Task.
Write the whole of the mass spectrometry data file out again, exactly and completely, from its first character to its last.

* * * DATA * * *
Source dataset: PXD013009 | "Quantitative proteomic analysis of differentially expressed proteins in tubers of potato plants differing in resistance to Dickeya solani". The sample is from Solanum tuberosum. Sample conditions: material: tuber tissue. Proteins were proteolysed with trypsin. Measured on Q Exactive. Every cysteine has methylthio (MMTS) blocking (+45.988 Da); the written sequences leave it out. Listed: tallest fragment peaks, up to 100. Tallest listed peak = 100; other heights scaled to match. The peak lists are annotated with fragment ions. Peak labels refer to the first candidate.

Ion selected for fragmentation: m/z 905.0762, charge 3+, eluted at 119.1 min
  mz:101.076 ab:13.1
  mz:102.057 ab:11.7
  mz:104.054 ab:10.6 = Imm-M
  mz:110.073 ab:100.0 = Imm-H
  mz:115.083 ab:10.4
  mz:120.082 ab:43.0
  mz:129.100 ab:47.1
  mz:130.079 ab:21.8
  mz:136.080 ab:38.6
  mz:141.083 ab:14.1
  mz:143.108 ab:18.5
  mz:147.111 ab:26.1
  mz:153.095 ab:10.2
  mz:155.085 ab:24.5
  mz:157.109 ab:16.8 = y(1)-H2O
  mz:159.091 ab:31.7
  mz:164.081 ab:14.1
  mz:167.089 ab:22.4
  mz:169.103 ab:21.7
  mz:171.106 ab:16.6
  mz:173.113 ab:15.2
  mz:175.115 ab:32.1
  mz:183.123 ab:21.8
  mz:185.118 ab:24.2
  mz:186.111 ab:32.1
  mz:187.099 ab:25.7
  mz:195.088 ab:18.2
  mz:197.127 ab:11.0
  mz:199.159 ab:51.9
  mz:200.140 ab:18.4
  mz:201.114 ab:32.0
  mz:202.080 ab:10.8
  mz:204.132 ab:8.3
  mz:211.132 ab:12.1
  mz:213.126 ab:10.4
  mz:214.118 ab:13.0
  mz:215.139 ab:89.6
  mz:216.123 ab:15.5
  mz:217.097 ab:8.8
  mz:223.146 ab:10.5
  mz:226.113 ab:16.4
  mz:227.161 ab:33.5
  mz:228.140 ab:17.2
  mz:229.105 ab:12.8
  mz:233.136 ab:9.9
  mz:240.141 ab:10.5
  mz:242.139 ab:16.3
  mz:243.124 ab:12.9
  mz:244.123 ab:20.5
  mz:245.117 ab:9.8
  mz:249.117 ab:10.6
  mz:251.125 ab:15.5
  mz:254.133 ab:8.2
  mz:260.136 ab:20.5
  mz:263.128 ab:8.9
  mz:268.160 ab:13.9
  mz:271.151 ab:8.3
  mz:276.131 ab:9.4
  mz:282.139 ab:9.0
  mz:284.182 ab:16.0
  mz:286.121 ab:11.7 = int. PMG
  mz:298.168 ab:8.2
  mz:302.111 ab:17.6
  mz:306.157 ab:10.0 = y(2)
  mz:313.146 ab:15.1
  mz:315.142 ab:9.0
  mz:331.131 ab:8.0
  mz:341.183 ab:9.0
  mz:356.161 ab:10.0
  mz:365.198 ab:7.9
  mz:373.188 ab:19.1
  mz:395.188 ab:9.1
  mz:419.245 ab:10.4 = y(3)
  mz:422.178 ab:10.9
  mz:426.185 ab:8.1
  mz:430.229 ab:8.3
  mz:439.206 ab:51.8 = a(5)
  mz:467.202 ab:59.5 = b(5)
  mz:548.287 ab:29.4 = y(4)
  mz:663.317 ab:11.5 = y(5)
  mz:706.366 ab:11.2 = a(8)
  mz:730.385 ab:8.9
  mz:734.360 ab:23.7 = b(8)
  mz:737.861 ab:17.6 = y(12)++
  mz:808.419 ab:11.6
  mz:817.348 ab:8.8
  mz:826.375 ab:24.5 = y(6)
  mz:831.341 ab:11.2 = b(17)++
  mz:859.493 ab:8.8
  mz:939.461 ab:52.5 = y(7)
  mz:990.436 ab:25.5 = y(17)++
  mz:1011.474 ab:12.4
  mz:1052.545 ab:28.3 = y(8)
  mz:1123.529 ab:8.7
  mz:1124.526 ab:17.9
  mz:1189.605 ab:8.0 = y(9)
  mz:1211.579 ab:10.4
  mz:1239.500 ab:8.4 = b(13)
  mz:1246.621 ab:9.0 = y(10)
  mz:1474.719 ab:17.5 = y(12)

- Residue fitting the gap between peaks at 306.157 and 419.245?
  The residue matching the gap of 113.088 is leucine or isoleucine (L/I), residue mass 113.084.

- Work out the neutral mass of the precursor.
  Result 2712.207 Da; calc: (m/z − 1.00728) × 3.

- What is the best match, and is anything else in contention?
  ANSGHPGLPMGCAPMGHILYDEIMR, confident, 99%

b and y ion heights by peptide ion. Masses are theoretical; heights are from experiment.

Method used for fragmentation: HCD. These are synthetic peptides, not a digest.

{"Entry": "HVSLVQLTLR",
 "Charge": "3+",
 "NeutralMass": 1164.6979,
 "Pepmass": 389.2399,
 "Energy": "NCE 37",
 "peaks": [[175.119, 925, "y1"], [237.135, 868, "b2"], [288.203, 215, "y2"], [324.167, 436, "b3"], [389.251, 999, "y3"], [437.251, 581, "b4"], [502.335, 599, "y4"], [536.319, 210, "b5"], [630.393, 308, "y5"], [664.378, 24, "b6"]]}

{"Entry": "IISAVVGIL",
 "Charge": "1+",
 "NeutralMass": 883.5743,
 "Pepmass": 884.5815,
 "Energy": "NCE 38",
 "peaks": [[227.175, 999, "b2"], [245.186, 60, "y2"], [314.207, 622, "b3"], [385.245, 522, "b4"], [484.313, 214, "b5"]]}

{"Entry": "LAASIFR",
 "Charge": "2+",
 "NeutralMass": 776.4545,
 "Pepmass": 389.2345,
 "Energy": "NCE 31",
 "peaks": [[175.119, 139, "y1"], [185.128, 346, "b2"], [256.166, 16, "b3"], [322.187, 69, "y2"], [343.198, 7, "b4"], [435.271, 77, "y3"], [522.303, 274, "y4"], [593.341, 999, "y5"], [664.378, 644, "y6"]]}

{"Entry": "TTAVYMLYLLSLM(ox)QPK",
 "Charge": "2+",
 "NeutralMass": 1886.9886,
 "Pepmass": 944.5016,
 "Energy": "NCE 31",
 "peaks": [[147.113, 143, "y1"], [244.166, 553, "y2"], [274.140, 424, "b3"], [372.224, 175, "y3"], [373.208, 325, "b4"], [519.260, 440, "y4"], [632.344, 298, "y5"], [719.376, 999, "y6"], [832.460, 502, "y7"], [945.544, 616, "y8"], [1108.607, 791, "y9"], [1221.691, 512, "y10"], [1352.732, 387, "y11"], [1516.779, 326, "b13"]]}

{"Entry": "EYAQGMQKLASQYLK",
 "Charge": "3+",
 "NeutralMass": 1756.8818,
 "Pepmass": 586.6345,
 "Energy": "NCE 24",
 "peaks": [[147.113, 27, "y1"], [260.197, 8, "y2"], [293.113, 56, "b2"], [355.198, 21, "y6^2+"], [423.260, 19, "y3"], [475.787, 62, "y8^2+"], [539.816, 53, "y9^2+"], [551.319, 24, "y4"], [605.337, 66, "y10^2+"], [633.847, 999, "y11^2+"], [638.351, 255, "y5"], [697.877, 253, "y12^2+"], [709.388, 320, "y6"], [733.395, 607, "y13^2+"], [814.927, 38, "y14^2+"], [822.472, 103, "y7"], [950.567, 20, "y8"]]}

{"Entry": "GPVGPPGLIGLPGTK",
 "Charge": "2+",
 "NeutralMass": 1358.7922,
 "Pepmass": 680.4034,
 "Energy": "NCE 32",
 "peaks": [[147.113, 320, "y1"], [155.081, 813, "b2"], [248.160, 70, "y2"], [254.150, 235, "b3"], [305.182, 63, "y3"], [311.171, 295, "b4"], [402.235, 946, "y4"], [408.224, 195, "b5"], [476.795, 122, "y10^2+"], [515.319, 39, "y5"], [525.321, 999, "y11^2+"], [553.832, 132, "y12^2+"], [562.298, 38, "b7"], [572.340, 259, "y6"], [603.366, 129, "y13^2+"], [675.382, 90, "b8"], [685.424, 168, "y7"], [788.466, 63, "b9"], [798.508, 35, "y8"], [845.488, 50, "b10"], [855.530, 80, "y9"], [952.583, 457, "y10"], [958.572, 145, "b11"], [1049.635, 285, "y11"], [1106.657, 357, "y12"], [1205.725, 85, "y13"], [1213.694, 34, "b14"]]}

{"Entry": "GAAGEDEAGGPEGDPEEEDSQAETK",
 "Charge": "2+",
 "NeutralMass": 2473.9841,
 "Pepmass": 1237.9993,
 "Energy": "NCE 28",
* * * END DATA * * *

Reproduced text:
Source dataset: PXD013009 | "Quantitative proteomic analysis of differentially expressed proteins in tubers of potato plants differing in resistance to Dickeya solani". The sample is from Solanum tuberosum. Sample conditions: material: tuber tissue. Proteins were proteolysed with trypsin. Measured on Q Exactive. Every cysteine has methylthio (MMTS) blocking (+45.988 Da); the written sequences leave it out. Listed: tallest fragment peaks, up to 100. Tallest listed peak = 100; other heights scaled to match. The peak lists are annotated with fragment ions. Peak labels refer to the first candidate.

Ion selected for fragmentation: m/z 905.0762, charge 3+, eluted at 119.1 min
  mz:101.076 ab:13.1
  mz:102.057 ab:11.7
  mz:104.054 ab:10.6 = Imm-M
  mz:110.073 ab:100.0 = Imm-H
  mz:115.083 ab:10.4
  mz:120.082 ab:43.0
  mz:129.100 ab:47.1
  mz:130.079 ab:21.8
  mz:136.080 ab:38.6
  mz:141.083 ab:14.1
  mz:143.108 ab:18.5
  mz:147.111 ab:26.1
  mz:153.095 ab:10.2
  mz:155.085 ab:24.5
  mz:157.109 ab:16.8 = y(1)-H2O
  mz:159.091 ab:31.7
  mz:164.081 ab:14.1
  mz:167.089 ab:22.4
  mz:169.103 ab:21.7
  mz:171.106 ab:16.6
  mz:173.113 ab:15.2
  mz:175.115 ab:32.1
  mz:183.123 ab:21.8
  mz:185.118 ab:24.2
  mz:186.111 ab:32.1
  mz:187.099 ab:25.7
  mz:195.088 ab:18.2
  mz:197.127 ab:11.0
  mz:199.159 ab:51.9
  mz:200.140 ab:18.4
  mz:201.114 ab:32.0
  mz:202.080 ab:10.8
  mz:204.132 ab:8.3
  mz:211.132 ab:12.1
  mz:213.126 ab:10.4
  mz:214.118 ab:13.0
  mz:215.139 ab:89.6
  mz:216.123 ab:15.5
  mz:217.097 ab:8.8
  mz:223.146 ab:10.5
  mz:226.113 ab:16.4
  mz:227.161 ab:33.5
  mz:228.140 ab:17.2
  mz:229.105 ab:12.8
  mz:233.136 ab:9.9
  mz:240.141 ab:10.5
  mz:242.139 ab:16.3
  mz:243.124 ab:12.9
  mz:244.123 ab:20.5
  mz:245.117 ab:9.8
  mz:249.117 ab:10.6
  mz:251.125 ab:15.5
  mz:254.133 ab:8.2
  mz:260.136 ab:20.5
  mz:263.128 ab:8.9
  mz:268.160 ab:13.9
  mz:271.151 ab:8.3
  mz:276.131 ab:9.4
  mz:282.139 ab:9.0
  mz:284.182 ab:16.0
  mz:286.121 ab:11.7 = int. PMG
  mz:298.168 ab:8.2
  mz:302.111 ab:17.6
  mz:306.157 ab:10.0 = y(2)
  mz:313.146 ab:15.1
  mz:315.142 ab:9.0
  mz:331.131 ab:8.0
  mz:341.183 ab:9.0
  mz:356.161 ab:10.0
  mz:365.198 ab:7.9
  mz:373.188 ab:19.1
  mz:395.188 ab:9.1
  mz:419.245 ab:10.4 = y(3)
  mz:422.178 ab:10.9
  mz:426.185 ab:8.1
  mz:430.229 ab:8.3
  mz:439.206 ab:51.8 = a(5)
  mz:467.202 ab:59.5 = b(5)
  mz:548.287 ab:29.4 = y(4)
  mz:663.317 ab:11.5 = y(5)
  mz:706.366 ab:11.2 = a(8)
  mz:730.385 ab:8.9
  mz:734.360 ab:23.7 = b(8)
  mz:737.861 ab:17.6 = y(12)++
  mz:808.419 ab:11.6
  mz:817.348 ab:8.8
  mz:826.375 ab:24.5 = y(6)
  mz:831.341 ab:11.2 = b(17)++
  mz:859.493 ab:8.8
  mz:939.461 ab:52.5 = y(7)
  mz:990.436 ab:25.5 = y(17)++
  mz:1011.474 ab:12.4
  mz:1052.545 ab:28.3 = y(8)
  mz:1123.529 ab:8.7
  mz:1124.526 ab:17.9
  mz:1189.605 ab:8.0 = y(9)
  mz:1211.579 ab:10.4
  mz:1239.500 ab:8.4 = b(13)
  mz:1246.621 ab:9.0 = y(10)
  mz:1474.719 ab:17.5 = y(12)

- Residue fitting the gap between peaks at 306.157 and 419.245?
  The residue matching the gap of 113.088 is leucine or isoleucine (L/I), residue mass 113.084.

- Work out the neutral mass of the precursor.
  Result 2712.207 Da; calc: (m/z − 1.00728) × 3.

- What is the best match, and is anything else in contention?
  ANSGHPGLPMGCAPMGHILYDEIMR, confident, 99%

b and y ion heights by peptide ion. Masses are theoretical; heights are from experiment.

Method used for fragmentation: HCD. These are synthetic peptides, not a digest.

{"Entry": "HVSLVQLTLR",
 "Charge": "3+",
 "NeutralMass": 1164.6979,
 "Pepmass": 389.2399,
 "Energy": "NCE 37",
 "peaks": [[175.119, 925, "y1"], [237.135, 868, "b2"], [288.203, 215, "y2"], [324.167, 436, "b3"], [389.251, 999, "y3"], [437.251, 581, "b4"], [502.335, 599, "y4"], [536.319, 210, "b5"], [630.393, 308, "y5"], [664.378, 24, "b6"]]}

{"Entry": "IISAVVGIL",
 "Charge": "1+",
 "NeutralMass": 883.5743,
 "Pepmass": 884.5815,
 "Energy": "NCE 38",
 "peaks": [[227.175, 999, "b2"], [245.186, 60, "y2"], [314.207, 622, "b3"], [385.245, 522, "b4"], [484.313, 214, "b5"]]}

{"Entry": "LAASIFR",
 "Charge": "2+",
 "NeutralMass": 776.4545,
 "Pepmass": 389.2345,
 "Energy": "NCE 31",
 "peaks": [[175.119, 139, "y1"], [185.128, 346, "b2"], [256.166, 16, "b3"], [322.187, 69, "y2"], [343.198, 7, "b4"], [435.271, 77, "y3"], [522.303, 274, "y4"], [593.341, 999, "y5"], [664.378, 644, "y6"]]}

{"Entry": "TTAVYMLYLLSLM(ox)QPK",
 "Charge": "2+",
 "NeutralMass": 1886.9886,
 "Pepmass": 944.5016,
 "Energy": "NCE 31",
 "peaks": [[147.113, 143, "y1"], [244.166, 553, "y2"], [274.140, 424, "b3"], [372.224, 175, "y3"], [373.208, 325, "b4"], [519.260, 440, "y4"], [632.344, 298, "y5"], [719.376, 999, "y6"], [832.460, 502, "y7"], [945.544, 616, "y8"], [1108.607, 791, "y9"], [1221.691, 512, "y10"], [1352.732, 387, "y11"], [1516.779, 326, "b13"]]}

{"Entry": "EYAQGMQKLASQYLK",
 "Charge": "3+",
 "NeutralMass": 1756.8818,
 "Pepmass": 586.6345,
 "Energy": "NCE 24",
 "peaks": [[147.113, 27, "y1"], [260.197, 8, "y2"], [293.113, 56, "b2"], [355.198, 21, "y6^2+"], [423.260, 19, "y3"], [475.787, 62, "y8^2+"], [539.816, 53, "y9^2+"], [551.319, 24, "y4"], [605.337, 66, "y10^2+"], [633.847, 999, "y11^2+"], [638.351, 255, "y5"], [697.877, 253, "y12^2+"], [709.388, 320, "y6"], [733.395, 607, "y13^2+"], [814.927, 38, "y14^2+"], [822.472, 103, "y7"], [950.567, 20, "y8"]]}

{"Entry": "GPVGPPGLIGLPGTK",
 "Charge": "2+",
 "NeutralMass": 1358.7922,
 "Pepmass": 680.4034,
 "Energy": "NCE 32",
 "peaks": [[147.113, 320, "y1"], [155.081, 813, "b2"], [248.160, 70, "y2"], [254.150, 235, "b3"], [305.182, 63, "y3"], [311.171, 295, "b4"], [402.235, 946, "y4"], [408.224, 195, "b5"], [476.795, 122, "y10^2+"], [515.319, 39, "y5"], [525.321, 999, "y11^2+"], [553.832, 132, "y12^2+"], [562.298, 38, "b7"], [572.340, 259, "y6"], [603.366, 129, "y13^2+"], [675.382, 90, "b8"], [685.424, 168, "y7"], [788.466, 63, "b9"], [798.508, 35, "y8"], [845.488, 50, "b10"], [855.530, 80, "y9"], [952.583, 457, "y10"], [958.572, 145, "b11"], [1049.635, 285, "y11"], [1106.657, 357, "y12"], [1205.725, 85, "y13"], [1213.694, 34, "b14"]]}

{"Entry": "GAAGEDEAGGPEGDPEEEDSQAETK",
 "Charge": "2+",
 "NeutralMass": 2473.9841,
 "Pepmass": 1237.9993,
 "Energy": "NCE 28",